A great deal of sarcasm and a flair for exaggeration power Olubunmi Familoni’s Bloodofjesus, the story of a pastor-father and his worst fears about the evils of university life corrupting his only daughter. Told through the son of the house, Familoni scrutinises respectability politics in the Christian home, criminal conduct within campus lifestyles and the power of social media in helping victims of sexual abuse confront their perpetrators. Bloodofjesus has been longlisted for The Short Story is Dead, Long Live the Short Story! (2018)

What was the germination of your story? 

I’ll say it grew from growing up in a rigidly Christian home and watching the Church from a distance with some amount of disgust at the extent of hypocrisy that abounded in it, which was inconsistent with what was being taught in the bible classes or preached from the pulpit. A general feeling of aversion to these practices and the practice of organised religion in itself began to grow in me, which gave birth to such thoughts as expressed in this story. So I’ll say this is a story that was born of an idea that had been in gestation for a long time.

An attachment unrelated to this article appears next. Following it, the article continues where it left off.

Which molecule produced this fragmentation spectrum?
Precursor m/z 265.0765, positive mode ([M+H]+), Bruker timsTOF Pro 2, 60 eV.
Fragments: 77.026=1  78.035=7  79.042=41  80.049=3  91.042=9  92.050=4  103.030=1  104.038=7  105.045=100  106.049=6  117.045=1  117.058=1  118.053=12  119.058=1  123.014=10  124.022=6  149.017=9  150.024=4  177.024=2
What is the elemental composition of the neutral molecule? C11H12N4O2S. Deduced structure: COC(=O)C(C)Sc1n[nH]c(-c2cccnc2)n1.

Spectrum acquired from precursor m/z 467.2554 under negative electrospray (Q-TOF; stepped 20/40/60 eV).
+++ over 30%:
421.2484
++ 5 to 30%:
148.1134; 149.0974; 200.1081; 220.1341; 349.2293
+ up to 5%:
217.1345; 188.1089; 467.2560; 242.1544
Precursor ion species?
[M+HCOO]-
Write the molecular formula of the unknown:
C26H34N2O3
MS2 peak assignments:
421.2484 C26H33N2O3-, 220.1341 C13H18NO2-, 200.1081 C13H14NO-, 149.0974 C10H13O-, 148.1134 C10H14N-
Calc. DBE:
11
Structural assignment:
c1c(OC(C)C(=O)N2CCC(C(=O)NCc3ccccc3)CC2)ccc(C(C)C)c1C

In what way would you say your writing is political?

In a number of ways: to spark a change, in thought, in behaviour; to influence a decision, decision to fight, to love, to feel; as a megaphone for those whose voices have been pressed down by institutionalised systems of oppression, and all they can manage is a whisper – the writing amplifies their voice and puts an exclamation mark behind it; and as a soapbox for speaking back to power.

What are your opinions on religion, especially regarding how it is talked about in African literature?

I think there’s too much deference and not enough defiance, yet. Especially with Christianity. And not enough voices are addressing, in their writing, such issues as patriarchy, physical and sexual abuse, spiritual blackmail, economic exploitation, and sophistry, in religion.

Olubunmi Familoni

As for African traditional religions, I think they are mostly represented in literature as something exotic or magical, or on the other hand, evil (misrepresentations that have colonial roots, thus perpetuating Western hegemony); there are only a few voices that have been able to explore our traditional religions for their representation of the true African spirit and as the grounded source of an African (spiritual) identity.

I think there’s too much deference and not enough defiance.

Olubunmi Familoni

What lesson are you hoping readers will take from your story?

Educate yourself, to resist oppression.

What advice would you give to beginning writers?

Read. When you’re not reading, write (anywhere, everywhere; Twitter, Facebook, blogs, journals, notepads). When you’re not writing, read.